We already know that the Toronto Maple Leafs will make a huge splash in this June’s NHL draft. With about one million picks available to them (they actually have 12), there are a number of possibilities open to them.
All the talk in last year’s draft was how Toronto kept trading down. At that point in the draft, why not? Quantity of picks is a good thing to have. It gives you a better chance of landing a good player when you have more chances to pick.
This is all part of a bigger plan. But maybe not for the reason you think.
Trading is a two-way street. Much of the attention was on the Leafs’ ability to trade down for quantity of picks. The Leafs could certainly use all the picks they have to get a fresh crop of talent into the organization.
But let’s get real for a minute. The Maple Leafs have one goal. Win the lottery. To have the best shot of that, they want to finish 30th. That way, they cannot pick worse than fourth. They will get an impact player in the top four.
Here’s where things get interesting for Toronto. Thanks to the surging Pittsburgh Penguins, the Maple Leafs will have control of another very valuable asset. They will own Pittsburgh’s first-round draft pick this season. This opens other doors that wouldn’t have been there otherwise. Thank you Phil Kessel.
As of this writing, the Penguins would own the 21st overall pick. That can drastically change given playoff performance. Now add that to the other picks Toronto already owns, and you see why the Maple Leafs could trade up in the first round.
Exploring The Value Of Toronto’s Picks
Broad Street Hockey wrote a piece a while back trying to estimate how much a draft pick was worth. They attempted to figure out market prices of picks by looking at what teams actually had to give up. That said, they set forth two rules as part of their study.
First, they only looked at draft picks involved, no players. Trying to estimate the value of a player along with picks is not an easy thing to figure out. Second, the exact place of every pick was known at the time of the trade.
In their table, the first pick was worth 100, while the second pick was worth 69.9, and so on. We will use this table for the purposes of this discussion on what Toronto could do if they trade up. Although, how they derived the numbers is up for interpretation, the general idea remains the same. As you get later in the draft, the value of picks goes dramatically down in round one, and goes down at a slower rate in later rounds.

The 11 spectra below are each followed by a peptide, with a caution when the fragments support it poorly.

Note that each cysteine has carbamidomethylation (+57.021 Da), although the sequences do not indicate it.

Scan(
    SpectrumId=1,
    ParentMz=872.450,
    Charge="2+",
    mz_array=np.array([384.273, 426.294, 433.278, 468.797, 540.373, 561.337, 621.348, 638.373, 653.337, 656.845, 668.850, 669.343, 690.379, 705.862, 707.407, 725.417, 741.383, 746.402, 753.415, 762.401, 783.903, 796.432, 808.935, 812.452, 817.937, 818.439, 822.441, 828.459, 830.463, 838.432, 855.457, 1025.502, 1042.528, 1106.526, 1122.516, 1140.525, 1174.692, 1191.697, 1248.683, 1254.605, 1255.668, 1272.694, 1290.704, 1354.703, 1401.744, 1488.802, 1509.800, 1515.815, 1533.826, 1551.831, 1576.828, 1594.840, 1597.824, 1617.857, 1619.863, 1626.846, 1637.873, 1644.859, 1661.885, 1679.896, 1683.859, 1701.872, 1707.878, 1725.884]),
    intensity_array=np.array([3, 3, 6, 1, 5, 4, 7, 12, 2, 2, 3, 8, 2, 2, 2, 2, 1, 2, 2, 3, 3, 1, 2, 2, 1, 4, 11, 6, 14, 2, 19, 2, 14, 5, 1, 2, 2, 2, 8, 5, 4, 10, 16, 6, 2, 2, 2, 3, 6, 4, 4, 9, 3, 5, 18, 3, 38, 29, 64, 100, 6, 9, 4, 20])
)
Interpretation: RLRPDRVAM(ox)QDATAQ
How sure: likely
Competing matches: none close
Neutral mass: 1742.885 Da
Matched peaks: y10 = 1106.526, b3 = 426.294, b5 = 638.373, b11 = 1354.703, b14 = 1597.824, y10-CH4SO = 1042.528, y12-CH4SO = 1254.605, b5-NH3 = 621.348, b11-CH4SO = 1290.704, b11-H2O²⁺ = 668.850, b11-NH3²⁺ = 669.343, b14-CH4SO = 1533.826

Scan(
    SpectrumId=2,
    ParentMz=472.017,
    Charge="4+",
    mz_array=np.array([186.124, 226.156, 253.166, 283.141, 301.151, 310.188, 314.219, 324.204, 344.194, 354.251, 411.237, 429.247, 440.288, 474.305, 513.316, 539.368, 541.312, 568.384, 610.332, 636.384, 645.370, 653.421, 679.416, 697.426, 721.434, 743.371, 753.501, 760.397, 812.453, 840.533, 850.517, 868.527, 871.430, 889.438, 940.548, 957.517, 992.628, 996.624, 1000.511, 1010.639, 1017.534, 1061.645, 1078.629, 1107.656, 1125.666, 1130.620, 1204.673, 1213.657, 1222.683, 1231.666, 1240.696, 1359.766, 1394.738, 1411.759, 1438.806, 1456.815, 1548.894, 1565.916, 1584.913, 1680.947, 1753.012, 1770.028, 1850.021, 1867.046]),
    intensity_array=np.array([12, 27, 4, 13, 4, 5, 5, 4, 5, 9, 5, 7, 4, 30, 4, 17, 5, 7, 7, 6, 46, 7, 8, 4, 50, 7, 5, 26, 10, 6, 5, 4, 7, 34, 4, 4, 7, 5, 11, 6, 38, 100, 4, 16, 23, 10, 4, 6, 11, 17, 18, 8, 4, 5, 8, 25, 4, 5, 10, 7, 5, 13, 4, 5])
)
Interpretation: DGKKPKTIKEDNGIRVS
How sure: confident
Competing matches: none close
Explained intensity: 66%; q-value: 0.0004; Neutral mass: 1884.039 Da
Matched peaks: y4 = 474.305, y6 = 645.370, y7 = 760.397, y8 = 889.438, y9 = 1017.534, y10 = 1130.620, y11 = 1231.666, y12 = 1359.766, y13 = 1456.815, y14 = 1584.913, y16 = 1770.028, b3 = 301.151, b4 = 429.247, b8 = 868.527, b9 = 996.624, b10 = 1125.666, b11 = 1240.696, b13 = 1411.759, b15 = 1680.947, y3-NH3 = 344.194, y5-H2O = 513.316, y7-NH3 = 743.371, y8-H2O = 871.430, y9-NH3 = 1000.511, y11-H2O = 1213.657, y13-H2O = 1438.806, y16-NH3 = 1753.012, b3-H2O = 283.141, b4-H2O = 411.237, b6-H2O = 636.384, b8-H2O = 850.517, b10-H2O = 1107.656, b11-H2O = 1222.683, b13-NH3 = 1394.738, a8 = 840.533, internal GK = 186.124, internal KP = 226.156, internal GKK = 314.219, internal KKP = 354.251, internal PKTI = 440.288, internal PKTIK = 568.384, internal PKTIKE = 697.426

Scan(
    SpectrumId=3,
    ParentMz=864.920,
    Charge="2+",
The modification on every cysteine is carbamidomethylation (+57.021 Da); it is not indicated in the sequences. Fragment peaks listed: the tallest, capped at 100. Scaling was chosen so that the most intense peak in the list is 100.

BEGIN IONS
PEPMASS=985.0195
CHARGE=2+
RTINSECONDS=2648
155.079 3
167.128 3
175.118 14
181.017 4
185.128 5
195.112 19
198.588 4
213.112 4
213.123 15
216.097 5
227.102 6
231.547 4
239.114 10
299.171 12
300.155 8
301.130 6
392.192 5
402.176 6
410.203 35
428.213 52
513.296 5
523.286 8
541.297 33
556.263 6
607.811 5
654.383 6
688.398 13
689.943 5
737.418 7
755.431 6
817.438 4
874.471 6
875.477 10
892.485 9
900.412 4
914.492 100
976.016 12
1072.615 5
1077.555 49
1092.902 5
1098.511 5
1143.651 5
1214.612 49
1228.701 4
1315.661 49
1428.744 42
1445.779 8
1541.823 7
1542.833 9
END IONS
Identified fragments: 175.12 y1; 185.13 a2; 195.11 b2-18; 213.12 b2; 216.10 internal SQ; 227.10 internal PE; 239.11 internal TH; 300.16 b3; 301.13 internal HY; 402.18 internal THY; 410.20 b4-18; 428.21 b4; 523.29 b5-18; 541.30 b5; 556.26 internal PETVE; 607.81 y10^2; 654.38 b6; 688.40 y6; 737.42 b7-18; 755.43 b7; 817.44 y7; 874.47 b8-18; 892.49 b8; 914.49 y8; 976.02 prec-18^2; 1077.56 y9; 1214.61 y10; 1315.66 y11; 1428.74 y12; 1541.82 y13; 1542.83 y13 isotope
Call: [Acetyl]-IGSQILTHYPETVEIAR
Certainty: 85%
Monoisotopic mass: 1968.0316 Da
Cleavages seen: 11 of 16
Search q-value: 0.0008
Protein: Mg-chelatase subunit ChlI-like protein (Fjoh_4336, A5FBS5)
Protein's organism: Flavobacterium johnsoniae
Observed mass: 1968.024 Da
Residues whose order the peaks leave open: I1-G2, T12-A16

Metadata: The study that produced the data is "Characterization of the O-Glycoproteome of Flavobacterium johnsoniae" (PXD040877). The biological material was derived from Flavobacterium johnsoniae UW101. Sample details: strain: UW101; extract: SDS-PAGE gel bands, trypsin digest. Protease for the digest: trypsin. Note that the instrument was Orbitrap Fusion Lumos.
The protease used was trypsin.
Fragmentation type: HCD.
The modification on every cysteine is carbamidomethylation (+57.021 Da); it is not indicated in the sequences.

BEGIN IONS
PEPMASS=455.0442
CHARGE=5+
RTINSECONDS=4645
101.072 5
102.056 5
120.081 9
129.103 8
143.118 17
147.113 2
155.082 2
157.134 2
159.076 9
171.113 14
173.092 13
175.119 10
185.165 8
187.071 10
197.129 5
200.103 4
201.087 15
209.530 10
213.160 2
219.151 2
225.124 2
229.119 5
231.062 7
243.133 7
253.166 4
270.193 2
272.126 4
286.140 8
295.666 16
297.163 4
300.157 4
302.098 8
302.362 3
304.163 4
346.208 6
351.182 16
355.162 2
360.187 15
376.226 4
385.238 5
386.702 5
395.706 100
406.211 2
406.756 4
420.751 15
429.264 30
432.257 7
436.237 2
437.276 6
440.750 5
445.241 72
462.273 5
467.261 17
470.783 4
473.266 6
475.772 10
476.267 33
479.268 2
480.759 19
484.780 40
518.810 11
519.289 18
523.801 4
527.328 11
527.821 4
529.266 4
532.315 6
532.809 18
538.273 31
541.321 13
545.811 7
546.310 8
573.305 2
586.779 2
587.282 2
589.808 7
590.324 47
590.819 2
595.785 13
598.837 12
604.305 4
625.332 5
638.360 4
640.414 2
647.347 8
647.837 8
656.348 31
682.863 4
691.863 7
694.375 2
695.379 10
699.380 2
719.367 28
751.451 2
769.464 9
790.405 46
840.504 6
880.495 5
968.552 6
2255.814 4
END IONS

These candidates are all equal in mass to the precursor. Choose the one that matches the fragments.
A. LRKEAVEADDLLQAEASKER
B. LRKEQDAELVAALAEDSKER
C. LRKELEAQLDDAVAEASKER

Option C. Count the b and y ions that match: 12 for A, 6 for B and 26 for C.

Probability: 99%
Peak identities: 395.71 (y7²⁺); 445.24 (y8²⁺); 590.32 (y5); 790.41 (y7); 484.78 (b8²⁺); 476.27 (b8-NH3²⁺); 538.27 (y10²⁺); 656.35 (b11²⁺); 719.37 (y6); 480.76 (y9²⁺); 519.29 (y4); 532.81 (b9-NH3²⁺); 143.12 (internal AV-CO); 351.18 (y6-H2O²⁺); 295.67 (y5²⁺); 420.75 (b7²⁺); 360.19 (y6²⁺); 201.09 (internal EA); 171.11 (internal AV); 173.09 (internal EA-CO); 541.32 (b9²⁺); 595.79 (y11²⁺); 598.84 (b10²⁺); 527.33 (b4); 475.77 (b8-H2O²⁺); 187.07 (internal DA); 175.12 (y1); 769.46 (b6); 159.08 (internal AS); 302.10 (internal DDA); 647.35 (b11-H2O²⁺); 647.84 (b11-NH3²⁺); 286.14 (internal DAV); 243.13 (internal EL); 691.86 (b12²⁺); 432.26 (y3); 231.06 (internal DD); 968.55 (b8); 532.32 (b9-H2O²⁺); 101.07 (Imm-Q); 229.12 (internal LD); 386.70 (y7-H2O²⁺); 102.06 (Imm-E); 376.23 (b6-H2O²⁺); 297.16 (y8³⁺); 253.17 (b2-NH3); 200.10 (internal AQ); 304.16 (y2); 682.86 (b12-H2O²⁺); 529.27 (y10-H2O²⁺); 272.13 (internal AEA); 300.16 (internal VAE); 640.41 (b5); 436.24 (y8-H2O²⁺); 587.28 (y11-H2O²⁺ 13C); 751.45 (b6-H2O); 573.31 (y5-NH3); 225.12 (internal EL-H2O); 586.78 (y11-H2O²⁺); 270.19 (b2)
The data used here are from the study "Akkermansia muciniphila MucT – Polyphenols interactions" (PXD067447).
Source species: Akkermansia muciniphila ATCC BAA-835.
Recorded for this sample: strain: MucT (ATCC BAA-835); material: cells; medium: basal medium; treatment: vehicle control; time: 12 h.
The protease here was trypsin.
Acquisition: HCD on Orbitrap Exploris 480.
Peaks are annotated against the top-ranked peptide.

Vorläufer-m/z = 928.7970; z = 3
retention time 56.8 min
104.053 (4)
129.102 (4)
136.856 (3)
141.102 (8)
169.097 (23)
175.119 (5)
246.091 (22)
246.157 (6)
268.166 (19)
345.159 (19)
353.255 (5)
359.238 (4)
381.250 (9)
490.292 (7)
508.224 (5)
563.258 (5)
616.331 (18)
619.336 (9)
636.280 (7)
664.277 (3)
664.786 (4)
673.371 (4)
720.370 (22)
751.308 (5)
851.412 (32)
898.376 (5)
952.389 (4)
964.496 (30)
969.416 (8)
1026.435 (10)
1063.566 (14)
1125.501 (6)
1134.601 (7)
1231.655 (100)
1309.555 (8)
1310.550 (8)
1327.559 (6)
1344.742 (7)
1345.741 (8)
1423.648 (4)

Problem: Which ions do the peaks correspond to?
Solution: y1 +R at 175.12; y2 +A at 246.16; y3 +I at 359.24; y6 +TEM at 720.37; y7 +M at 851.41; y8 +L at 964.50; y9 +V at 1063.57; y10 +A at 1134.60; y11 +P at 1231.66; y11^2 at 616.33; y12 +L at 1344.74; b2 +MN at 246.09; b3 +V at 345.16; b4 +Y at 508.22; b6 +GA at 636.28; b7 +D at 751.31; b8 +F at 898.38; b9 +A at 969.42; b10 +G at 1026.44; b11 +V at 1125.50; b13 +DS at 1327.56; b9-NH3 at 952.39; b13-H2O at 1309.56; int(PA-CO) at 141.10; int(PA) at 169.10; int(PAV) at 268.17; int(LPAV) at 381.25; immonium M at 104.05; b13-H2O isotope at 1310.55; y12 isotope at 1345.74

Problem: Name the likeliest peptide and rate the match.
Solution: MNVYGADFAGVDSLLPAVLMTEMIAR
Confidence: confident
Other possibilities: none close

So what does Toronto have? They have at least a top-four pick (assuming they stay in 30th). They will own the Penguins’ first-round pick (as of this writing, that’s 21st overall). Toronto has two second-round picks, their own and the Capitals’ pick. They have two third-round picks as well, their own and New Jersey’s. These six picks should illustrate the idea.
Let’s say the Leafs win the lottery. They’d pick first, as well as 21st, 31st, 60th, 61st, and 72nd based on the current standings. With the first pick, they take Auston Matthews. Of course, that’s their end-game.
Now, that extra first-round pick opens an interesting door. The 21st pick has a value of about 20.5 according to that table. The 31st pick has a value of about 13.6. Picks 60 and 61 carry estimated values of 3.8 and 3.7. Add these four picks together, and you get a total of 41.6. According to the table, the eighth pick carries a value of 40.6.
To trade up 13 spots in this example would cost you both your seconds and one of your thirds. I don’t know about you, but that’s a trade I would do every time if presented the chance.
That’s just picks. Now if players got involved, the pot gets sweetened up even more. They could move up above eighth. Can they reach the top five with this approach? Maybe. Depends on the other team and their needs.
If Toronto has this in mind, and successfully trades up into the top-10, they can possibly draft William Nylander’s brother Alex. Interesting thought here. Will they try to make this happen somehow so the brothers can play on the same team? With so many assets available, a lot of things can happen.
We can thank the Penguins for this possibility existing in the first place. The Leafs have the pieces to make a huge move on draft night. Imagine the reaction if Toronto gets a second top-10 pick to use. Combine that with what they have already started, and you now see why the Leafs did what they did this season. It’s best for business.
I am a fully credentialed writer who covers the Columbus Blue Jackets, Cleveland Monsters and Erie Otters as well as the Ontario Hockey League and NHL Draft. The 2021-22 season will mark eight seasons with the Hockey Writers. I am also the site’s Credentials Manager.